Barbary Pirates: A Lesson in American Foreign Policy


Michael Medved’s article Foreign Policy Lessons from Fighting Muslim Pirates is an excellent piece of information as well as a lesson in the history of America. As he writes, many people are unaware that the very first foreign war fought by Americans occurred in the region called the Barbary States, [Barbary Coast] and thus the Barbary War, of which there were actually two of them. Most importantly, Mr. Medved directly addresses and examines the common rhetoric coming from the politically Left camp, where they take advantage of those who are not familiar with this particular point in history, and for some no clue at all about American history.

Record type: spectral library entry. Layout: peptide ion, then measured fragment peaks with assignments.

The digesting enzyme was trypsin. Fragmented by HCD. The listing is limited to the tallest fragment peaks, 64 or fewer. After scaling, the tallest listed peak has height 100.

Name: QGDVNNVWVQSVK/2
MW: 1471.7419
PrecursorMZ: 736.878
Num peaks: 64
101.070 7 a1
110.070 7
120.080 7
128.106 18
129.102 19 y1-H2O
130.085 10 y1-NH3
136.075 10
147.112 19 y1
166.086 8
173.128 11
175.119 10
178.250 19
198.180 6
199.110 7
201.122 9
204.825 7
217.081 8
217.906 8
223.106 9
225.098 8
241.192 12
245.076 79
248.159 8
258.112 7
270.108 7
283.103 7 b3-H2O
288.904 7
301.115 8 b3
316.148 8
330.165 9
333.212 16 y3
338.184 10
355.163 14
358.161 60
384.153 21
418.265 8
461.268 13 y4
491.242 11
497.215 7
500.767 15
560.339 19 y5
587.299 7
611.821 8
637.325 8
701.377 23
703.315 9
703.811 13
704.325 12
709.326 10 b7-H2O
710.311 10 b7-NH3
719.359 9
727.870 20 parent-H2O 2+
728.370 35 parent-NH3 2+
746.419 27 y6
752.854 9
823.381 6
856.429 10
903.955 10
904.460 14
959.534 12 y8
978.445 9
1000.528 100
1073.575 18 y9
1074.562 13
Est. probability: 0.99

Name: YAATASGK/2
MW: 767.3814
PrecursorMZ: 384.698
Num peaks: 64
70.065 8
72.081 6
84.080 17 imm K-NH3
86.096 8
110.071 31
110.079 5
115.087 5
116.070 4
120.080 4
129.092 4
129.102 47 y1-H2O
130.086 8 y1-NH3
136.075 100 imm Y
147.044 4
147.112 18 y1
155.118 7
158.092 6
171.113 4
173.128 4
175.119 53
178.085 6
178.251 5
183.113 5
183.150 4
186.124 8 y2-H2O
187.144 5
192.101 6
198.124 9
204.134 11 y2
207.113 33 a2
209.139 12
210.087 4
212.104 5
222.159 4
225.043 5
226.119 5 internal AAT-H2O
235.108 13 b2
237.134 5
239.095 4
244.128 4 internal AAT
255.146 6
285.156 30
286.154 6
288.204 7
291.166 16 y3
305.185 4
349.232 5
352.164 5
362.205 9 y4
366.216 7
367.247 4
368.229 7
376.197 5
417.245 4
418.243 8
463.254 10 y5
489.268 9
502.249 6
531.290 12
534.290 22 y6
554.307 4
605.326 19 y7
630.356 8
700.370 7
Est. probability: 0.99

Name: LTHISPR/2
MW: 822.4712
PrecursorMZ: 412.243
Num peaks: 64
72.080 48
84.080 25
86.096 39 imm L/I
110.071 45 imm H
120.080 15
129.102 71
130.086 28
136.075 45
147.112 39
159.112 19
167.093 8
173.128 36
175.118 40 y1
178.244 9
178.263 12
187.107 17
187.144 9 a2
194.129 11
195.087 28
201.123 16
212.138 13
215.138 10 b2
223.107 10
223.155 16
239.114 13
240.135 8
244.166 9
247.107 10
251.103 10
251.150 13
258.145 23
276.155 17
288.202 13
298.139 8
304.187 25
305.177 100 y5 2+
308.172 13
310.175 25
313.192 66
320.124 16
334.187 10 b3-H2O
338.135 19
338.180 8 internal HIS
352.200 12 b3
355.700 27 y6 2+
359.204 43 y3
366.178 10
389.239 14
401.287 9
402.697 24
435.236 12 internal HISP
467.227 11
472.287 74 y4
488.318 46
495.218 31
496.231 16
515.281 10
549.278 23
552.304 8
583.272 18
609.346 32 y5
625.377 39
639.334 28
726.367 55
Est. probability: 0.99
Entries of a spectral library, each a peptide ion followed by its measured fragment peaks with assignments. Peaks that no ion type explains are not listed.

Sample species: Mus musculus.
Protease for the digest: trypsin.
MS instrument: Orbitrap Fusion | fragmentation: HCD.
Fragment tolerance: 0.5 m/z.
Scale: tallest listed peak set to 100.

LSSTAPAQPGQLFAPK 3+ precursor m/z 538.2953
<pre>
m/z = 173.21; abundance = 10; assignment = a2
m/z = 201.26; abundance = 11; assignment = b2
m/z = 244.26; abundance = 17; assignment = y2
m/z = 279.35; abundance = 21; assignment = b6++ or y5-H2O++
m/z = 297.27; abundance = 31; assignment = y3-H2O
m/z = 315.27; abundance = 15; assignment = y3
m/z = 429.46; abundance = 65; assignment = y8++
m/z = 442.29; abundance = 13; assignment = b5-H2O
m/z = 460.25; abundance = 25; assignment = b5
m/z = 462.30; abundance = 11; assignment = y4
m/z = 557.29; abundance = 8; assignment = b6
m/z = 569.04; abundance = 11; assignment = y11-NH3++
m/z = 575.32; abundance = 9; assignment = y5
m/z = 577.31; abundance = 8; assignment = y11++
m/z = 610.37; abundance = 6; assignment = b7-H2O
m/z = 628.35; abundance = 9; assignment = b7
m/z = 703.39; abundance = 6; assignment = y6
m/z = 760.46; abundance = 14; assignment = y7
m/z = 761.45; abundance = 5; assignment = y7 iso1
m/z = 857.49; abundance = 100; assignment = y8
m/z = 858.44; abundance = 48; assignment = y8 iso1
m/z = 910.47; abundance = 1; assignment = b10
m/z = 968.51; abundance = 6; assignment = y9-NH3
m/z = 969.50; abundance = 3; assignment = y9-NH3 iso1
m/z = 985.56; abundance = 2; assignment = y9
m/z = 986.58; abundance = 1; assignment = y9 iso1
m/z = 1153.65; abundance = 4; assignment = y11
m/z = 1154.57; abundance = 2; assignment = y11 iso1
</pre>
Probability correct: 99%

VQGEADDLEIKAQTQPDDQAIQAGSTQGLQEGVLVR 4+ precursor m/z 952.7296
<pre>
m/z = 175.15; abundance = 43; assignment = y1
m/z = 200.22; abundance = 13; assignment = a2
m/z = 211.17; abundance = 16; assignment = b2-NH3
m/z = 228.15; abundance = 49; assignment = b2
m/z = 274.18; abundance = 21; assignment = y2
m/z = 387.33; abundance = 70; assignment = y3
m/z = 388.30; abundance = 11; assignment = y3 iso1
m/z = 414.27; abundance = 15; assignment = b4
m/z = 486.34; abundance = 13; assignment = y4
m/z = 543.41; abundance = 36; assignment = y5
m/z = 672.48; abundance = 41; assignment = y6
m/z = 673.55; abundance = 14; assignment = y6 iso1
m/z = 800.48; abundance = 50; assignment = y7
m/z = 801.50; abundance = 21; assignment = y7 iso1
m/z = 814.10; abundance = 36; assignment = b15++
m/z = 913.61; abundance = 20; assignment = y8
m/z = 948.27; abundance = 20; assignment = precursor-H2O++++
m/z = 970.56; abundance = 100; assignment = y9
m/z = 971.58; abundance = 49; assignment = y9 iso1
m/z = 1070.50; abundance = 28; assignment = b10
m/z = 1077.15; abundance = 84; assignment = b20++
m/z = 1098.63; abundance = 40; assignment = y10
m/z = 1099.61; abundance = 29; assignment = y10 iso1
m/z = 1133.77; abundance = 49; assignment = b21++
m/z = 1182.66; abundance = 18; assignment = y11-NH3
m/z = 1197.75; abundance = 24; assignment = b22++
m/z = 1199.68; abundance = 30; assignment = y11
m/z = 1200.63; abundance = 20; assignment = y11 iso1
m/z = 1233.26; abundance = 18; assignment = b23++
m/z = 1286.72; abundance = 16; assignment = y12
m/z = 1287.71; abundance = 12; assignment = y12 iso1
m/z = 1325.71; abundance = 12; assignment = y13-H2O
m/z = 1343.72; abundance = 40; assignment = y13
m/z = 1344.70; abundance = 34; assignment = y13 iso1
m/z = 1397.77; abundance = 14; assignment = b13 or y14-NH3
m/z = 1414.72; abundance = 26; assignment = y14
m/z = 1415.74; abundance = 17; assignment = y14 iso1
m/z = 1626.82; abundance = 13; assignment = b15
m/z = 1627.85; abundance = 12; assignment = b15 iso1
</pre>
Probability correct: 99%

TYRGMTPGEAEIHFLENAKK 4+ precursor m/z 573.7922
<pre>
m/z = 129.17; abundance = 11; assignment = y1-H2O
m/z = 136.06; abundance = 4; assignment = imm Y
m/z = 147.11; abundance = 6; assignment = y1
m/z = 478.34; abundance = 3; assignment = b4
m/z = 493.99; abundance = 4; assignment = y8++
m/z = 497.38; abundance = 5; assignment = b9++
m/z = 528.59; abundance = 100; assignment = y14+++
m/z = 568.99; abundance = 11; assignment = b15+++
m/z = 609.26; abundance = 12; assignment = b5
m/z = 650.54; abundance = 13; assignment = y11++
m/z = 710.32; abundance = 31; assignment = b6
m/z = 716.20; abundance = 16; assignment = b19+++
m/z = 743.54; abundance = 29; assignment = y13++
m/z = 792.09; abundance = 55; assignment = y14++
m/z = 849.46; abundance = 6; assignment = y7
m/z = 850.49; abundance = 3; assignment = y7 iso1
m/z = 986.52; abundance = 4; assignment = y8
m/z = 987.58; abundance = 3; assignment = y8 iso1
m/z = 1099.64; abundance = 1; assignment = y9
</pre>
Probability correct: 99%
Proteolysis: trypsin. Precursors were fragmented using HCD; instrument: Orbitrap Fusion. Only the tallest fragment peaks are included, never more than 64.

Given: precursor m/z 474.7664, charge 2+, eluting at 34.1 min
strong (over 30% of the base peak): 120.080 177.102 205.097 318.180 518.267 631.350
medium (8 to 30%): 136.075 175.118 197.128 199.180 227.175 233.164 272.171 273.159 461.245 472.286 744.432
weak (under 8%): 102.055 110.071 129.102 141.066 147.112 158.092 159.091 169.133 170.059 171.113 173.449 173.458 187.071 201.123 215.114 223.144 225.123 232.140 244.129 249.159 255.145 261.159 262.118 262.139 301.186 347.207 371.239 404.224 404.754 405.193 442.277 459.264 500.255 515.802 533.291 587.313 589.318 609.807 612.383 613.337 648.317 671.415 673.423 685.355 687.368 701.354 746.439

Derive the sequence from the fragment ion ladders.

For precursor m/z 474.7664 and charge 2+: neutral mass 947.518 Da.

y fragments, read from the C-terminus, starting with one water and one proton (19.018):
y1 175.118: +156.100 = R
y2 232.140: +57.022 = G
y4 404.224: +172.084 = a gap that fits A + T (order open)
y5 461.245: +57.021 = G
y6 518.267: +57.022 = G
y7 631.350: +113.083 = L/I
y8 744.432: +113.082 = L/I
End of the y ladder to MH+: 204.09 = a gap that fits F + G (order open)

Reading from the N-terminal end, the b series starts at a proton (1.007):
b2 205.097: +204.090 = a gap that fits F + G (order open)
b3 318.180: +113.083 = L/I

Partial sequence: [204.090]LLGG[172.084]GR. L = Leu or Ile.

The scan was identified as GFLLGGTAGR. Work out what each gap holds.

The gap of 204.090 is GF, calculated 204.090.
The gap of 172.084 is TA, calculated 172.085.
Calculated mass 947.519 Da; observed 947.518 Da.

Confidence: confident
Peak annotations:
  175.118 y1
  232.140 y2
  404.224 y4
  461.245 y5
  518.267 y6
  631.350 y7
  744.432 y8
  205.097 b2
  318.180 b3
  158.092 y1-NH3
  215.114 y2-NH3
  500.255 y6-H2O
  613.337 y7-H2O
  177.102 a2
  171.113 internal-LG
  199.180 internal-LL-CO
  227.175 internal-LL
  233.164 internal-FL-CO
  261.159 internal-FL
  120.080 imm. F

Michael Medved addresses the following comments made by Americans and others concerning the war against Islamic fascism, America, its history and its leadership, which is protested by the American political left as well as Libertarian idealists like Rep. Ron Paul (who belongs to the Republican Party):